A cellular automata is a discrete mathematical model whereby a grid of cells is envisaged, where the next state of each cell is determined by a set of rules which use the current state of the cell and its neighbors as input.
Each of the bolded words above can be defined in particular ways to create different cellular automata, with wildly different behaviour and consequences. A particularly famous and interesting CA is known as Conway's Game of Life.
The grid is traditionally thought of as a two dimensional grid of squares.
But the grid can be composed of any sort of tiling system (hexagonal! triangular! semi-regular! aperiodic! irregular!) in any number of dimensions (1 dimension, 2 dimensions, 3 dimensions, more dimensions... or fractional dimensions). Hence the 'grid' (or lattice) may be a honeycomb (a mathematical term of art, used to refer to a regular tiling in more than 2 dimensions) or any number of other systems.
When working through examples, it helps to imagine it first as a two dimensional grid of squares. And then consider other possibilities.
The state of each cells is typically thought of as the binary value of "On" or "Off". While two-state systems are the most commonly studied, three state, four state, N-state, floating-point number states (see: smooth life), complex number states, and complex object states (where a cell is a multi-dimensional object) are all valid cellular automata.
If the CA is a simulation of a real world system, the "state" could refer to anything at all. Is this tree on fire? burnt out? Is this patient infected? immune? healthy but not immune? immuno-compromised? Does this space ship contain alien dna? nuclear material? Does this bank account contain blood-money?
In a two dimensional grid, the neighborhood may be the cells which are horizontally or vertically adjacent to the current cell. (This is called the 'Moore Neighborhood'). Or they may include the cells which are diagonally adjacent to the current cell. (Adding these cells to the neighborhood creates a 'Von Neumann Neighborhood'). These concepts can also be applied to 3 dimensional, or high-dimensioned honeycombs. More distant cells may be considered, and their effect on the rules may be weighted according to their distance (or a function based on their distance).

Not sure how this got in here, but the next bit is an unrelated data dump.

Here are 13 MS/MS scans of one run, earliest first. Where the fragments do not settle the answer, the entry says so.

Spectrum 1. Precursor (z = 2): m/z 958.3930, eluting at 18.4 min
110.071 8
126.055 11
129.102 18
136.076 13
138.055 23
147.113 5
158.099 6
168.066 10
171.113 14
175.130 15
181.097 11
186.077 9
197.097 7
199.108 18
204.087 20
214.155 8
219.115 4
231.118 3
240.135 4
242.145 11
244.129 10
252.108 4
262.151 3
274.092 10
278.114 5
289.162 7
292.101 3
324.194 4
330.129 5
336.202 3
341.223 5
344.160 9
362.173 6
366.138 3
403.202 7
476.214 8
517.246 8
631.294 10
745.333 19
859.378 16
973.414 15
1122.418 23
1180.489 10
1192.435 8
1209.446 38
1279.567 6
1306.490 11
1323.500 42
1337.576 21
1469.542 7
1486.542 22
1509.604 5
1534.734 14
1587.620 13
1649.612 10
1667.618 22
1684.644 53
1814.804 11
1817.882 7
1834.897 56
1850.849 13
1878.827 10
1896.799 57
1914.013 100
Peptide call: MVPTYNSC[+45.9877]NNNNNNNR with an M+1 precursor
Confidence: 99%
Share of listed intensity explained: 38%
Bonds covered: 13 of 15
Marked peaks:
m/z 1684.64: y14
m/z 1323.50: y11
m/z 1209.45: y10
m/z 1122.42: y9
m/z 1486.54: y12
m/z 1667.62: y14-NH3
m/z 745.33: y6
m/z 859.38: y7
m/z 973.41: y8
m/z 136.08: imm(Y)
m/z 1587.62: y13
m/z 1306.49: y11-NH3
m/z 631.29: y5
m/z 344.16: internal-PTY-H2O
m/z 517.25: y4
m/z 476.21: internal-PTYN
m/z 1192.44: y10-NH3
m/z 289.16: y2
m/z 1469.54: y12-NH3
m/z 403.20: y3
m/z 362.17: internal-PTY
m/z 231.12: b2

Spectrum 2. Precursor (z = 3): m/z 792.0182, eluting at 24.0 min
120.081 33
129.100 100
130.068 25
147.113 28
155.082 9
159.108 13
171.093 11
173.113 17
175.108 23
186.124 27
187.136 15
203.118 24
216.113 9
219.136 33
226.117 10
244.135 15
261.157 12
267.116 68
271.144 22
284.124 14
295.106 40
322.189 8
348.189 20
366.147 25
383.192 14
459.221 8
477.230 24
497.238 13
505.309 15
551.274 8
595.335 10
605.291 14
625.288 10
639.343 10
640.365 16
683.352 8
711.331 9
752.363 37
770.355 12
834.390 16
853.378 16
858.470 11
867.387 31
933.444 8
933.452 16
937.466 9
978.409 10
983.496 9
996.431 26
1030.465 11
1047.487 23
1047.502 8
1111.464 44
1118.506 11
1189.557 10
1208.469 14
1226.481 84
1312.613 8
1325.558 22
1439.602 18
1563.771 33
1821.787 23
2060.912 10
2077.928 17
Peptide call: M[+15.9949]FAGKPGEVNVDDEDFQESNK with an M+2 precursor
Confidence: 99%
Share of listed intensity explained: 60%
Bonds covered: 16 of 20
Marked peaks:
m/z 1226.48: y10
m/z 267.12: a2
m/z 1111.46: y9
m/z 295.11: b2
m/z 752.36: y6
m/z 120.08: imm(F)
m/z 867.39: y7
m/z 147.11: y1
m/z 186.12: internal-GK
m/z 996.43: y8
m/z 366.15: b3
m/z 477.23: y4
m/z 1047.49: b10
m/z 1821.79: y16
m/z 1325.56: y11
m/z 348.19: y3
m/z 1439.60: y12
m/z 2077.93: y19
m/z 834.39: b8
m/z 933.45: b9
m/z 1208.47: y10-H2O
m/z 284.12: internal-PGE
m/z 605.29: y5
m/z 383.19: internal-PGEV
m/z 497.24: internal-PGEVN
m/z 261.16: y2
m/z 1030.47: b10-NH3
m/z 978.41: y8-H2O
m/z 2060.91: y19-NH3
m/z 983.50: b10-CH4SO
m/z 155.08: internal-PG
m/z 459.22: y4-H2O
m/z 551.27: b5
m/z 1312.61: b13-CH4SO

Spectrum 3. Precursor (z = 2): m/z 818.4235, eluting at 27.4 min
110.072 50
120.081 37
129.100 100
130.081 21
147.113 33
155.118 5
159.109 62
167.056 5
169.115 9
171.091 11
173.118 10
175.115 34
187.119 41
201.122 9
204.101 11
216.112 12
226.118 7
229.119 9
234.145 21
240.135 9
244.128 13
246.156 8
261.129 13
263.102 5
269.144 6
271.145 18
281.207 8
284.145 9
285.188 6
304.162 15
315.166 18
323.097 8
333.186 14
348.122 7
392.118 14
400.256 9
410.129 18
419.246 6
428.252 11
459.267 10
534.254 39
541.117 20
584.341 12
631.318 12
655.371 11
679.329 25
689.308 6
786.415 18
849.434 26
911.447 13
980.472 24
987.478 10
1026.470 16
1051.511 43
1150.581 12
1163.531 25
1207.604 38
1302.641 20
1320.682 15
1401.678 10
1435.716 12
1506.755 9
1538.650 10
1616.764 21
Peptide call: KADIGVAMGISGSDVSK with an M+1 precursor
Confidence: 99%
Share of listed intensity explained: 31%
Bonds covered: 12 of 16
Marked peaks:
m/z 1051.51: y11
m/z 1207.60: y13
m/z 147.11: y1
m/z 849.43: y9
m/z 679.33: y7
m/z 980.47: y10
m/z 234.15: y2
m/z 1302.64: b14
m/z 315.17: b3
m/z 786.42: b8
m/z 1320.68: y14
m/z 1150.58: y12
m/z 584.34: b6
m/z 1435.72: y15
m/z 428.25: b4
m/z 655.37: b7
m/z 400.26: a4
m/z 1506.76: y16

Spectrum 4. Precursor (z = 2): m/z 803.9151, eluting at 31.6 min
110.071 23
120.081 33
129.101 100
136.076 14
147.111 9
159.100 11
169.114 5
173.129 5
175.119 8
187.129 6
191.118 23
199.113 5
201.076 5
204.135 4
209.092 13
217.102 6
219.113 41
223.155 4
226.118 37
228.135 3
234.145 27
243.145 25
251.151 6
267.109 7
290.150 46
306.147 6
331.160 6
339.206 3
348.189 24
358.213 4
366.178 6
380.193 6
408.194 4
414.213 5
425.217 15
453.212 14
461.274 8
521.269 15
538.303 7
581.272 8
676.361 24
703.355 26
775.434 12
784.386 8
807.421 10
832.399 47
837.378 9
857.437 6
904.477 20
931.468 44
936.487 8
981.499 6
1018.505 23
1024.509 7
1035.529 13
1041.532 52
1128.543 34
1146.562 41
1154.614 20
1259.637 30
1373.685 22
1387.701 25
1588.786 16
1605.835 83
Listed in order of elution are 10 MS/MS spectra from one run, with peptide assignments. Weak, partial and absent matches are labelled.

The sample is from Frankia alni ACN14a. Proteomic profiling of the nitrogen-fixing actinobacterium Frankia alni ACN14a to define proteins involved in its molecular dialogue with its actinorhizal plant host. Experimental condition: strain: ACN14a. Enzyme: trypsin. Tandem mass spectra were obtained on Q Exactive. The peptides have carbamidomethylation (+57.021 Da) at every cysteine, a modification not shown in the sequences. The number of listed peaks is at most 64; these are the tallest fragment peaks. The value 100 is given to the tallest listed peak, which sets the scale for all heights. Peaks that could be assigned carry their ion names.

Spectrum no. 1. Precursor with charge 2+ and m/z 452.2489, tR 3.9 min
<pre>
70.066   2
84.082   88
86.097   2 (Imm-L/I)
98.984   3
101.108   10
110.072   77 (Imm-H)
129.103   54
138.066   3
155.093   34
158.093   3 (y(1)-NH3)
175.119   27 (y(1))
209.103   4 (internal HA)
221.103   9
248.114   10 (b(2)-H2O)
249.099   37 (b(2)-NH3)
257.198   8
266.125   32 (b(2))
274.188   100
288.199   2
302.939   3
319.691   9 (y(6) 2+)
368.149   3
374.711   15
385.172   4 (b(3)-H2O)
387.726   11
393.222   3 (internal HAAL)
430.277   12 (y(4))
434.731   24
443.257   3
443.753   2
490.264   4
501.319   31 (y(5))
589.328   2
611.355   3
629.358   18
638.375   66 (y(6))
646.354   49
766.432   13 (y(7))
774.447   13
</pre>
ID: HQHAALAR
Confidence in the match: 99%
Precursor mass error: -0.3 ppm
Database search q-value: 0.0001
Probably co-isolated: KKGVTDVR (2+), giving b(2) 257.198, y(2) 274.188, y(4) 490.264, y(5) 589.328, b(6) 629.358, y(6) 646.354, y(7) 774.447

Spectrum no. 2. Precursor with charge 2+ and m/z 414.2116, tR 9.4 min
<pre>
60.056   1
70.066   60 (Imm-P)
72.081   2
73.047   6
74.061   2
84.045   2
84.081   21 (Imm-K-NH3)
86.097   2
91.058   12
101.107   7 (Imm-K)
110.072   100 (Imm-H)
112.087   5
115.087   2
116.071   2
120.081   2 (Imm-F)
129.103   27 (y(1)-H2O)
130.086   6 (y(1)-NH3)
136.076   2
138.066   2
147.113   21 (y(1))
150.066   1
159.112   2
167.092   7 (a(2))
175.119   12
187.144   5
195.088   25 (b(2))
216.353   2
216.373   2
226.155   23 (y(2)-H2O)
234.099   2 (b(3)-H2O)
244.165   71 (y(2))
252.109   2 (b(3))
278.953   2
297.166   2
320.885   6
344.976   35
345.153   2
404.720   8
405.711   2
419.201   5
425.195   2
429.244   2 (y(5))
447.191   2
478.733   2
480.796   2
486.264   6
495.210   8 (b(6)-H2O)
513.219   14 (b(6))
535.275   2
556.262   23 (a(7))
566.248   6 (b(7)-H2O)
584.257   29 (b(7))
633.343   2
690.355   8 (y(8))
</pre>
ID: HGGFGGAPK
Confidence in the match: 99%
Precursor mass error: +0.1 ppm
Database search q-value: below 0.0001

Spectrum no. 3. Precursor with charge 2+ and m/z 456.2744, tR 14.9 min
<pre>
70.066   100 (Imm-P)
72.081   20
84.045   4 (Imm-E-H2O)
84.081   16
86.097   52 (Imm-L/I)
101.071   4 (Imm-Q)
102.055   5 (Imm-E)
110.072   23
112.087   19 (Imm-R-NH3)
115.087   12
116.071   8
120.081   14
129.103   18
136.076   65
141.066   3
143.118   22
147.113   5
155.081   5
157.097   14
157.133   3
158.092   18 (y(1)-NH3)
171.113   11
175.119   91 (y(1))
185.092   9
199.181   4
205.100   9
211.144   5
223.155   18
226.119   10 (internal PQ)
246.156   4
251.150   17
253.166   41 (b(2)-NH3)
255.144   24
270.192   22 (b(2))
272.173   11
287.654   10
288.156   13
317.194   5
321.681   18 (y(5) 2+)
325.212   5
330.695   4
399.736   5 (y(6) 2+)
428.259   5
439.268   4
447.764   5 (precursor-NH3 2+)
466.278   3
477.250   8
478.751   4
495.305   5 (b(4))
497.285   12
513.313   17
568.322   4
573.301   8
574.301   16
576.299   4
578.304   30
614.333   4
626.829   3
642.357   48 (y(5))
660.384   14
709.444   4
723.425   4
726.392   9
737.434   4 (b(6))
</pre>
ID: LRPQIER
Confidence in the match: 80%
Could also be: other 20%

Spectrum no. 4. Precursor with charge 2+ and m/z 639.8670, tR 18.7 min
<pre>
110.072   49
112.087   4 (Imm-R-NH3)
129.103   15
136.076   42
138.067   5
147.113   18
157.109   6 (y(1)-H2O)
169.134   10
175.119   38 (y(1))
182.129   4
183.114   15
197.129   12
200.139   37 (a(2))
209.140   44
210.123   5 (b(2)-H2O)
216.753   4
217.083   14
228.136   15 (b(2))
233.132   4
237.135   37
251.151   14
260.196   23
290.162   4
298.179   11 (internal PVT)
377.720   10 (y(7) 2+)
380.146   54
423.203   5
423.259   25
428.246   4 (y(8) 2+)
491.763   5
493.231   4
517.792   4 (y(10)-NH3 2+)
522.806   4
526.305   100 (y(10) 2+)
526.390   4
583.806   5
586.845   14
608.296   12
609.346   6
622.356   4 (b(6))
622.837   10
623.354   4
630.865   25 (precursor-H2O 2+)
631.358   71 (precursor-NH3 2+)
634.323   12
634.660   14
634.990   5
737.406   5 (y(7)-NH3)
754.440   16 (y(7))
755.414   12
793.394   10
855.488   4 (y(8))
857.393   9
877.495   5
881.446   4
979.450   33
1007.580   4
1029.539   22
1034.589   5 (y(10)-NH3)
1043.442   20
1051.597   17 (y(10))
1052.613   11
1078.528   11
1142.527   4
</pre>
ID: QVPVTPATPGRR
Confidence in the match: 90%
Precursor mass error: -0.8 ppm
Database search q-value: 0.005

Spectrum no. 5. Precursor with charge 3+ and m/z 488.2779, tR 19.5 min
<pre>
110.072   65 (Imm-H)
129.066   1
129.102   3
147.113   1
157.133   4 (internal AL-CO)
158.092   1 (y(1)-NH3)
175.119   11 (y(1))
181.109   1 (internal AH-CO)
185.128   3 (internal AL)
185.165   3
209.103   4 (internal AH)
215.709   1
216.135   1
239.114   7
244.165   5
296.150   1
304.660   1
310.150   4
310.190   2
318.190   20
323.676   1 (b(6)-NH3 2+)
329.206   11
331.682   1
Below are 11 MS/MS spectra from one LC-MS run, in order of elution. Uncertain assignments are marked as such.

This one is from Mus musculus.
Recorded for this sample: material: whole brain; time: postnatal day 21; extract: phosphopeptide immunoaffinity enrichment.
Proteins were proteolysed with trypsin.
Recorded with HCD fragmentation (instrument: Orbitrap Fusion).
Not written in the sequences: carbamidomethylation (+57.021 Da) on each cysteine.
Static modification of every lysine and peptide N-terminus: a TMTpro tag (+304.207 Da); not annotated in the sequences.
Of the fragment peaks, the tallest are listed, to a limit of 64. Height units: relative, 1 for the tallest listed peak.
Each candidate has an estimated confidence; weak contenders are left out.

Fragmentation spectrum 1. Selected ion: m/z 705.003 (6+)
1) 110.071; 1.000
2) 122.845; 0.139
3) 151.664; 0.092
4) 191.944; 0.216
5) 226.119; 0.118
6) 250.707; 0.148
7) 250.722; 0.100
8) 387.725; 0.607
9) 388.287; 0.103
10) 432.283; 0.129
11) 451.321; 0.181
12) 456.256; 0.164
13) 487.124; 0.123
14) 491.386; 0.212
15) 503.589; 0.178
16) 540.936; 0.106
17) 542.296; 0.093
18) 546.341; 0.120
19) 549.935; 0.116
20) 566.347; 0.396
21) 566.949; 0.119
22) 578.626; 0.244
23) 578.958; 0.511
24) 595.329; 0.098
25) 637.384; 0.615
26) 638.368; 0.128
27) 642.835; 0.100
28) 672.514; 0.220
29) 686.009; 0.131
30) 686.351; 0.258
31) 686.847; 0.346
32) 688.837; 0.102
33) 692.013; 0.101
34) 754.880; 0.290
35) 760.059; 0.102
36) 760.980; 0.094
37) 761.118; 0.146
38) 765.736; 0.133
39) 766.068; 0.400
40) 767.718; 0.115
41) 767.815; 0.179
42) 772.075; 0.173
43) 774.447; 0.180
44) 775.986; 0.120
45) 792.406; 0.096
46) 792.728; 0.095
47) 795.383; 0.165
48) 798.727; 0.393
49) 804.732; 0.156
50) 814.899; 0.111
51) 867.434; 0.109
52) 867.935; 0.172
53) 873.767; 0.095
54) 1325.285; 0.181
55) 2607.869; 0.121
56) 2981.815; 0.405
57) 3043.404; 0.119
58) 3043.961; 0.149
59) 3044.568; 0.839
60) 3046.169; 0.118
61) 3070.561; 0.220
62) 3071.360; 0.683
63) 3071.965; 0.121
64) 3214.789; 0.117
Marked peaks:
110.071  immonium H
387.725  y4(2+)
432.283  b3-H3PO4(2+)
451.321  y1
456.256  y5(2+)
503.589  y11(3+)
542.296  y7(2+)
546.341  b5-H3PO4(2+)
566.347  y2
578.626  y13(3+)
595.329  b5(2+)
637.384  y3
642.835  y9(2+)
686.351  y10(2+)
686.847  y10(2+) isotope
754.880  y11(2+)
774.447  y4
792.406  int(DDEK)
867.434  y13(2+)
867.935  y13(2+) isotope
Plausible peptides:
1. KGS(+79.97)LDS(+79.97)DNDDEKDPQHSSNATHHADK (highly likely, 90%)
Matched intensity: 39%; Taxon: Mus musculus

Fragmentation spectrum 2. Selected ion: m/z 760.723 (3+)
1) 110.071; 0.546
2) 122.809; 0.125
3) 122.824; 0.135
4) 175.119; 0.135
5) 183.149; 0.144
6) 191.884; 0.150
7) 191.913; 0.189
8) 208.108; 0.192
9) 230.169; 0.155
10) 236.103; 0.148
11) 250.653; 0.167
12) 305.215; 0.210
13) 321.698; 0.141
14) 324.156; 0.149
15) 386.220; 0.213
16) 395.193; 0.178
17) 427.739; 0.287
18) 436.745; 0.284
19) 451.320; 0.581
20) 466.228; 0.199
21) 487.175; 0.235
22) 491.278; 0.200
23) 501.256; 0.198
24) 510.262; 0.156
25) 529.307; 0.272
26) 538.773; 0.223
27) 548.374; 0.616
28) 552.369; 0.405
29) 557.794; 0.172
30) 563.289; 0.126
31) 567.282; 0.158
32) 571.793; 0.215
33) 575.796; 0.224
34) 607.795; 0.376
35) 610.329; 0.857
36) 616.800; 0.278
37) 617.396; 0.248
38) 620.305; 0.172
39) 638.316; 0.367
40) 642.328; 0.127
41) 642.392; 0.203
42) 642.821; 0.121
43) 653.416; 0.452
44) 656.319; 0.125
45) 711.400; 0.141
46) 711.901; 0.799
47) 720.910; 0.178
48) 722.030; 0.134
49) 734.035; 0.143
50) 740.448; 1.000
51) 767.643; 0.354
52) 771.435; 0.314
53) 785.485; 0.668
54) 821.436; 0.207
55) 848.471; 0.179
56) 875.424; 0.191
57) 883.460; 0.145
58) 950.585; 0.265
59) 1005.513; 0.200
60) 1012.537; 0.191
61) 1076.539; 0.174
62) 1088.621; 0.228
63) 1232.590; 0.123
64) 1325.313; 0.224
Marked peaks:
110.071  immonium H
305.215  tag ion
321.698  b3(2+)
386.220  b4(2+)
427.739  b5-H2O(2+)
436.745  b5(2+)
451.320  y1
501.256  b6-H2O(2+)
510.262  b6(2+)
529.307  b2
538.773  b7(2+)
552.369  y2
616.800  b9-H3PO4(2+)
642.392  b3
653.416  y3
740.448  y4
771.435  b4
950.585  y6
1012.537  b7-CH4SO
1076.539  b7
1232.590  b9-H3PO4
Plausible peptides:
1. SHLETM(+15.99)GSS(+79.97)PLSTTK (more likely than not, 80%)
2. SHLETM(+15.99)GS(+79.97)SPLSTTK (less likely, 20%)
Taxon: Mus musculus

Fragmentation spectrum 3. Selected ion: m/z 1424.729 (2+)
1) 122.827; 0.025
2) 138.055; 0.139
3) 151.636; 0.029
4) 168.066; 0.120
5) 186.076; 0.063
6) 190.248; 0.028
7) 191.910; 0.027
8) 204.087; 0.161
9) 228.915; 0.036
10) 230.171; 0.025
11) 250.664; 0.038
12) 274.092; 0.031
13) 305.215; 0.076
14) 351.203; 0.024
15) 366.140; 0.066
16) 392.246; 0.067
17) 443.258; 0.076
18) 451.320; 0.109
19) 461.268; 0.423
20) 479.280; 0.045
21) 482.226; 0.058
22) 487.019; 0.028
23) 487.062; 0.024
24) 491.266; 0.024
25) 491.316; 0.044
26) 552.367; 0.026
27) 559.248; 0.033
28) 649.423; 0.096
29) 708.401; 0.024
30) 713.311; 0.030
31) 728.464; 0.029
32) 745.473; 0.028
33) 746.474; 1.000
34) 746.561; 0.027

The Set of Rules
The set of rules, in any Cellular Automata, generally define a function which determines the "next state" of the cell based on the "current state" of the cell and the current state of its "neighborhood".
In a binary CA, the effect of the rules can be broken down into three categories:
- When does a live cell remain alive? (Survival)
- When does a dead cell become alive? (Generate)
These are logically complete, and from them you can readily deduce the answer to these similar-sounding questions:
- When does a live cell die? (death)
- When does a dead cell remain dead?
How to make Cellular Automata more interesting
The website Simulating the world (in emoji) is like a case study in making Cellular Automata interesting. Here are some basic rules:
- Don't mention Cellular Automata!
- Use real world examples
- Use color
- Allow simple interactions (start, stop, change cell state)
- Allow complex interactions (let people change the parameters of the rules)
- Allow really complex interactions (let people add/remove parameterized rules)
- First gliders navigate ever-changing Penrose universe
- Smooth Life
- A Cellular Automata Strategy Game
- Simulating the world (in emoji) (best in firefox due to colorful emoji)
- evolving ca from vacuumflowers
- Otomata - Generative Musical Sequencer
- Sam Gentle: Automata by Example (code) (writeup)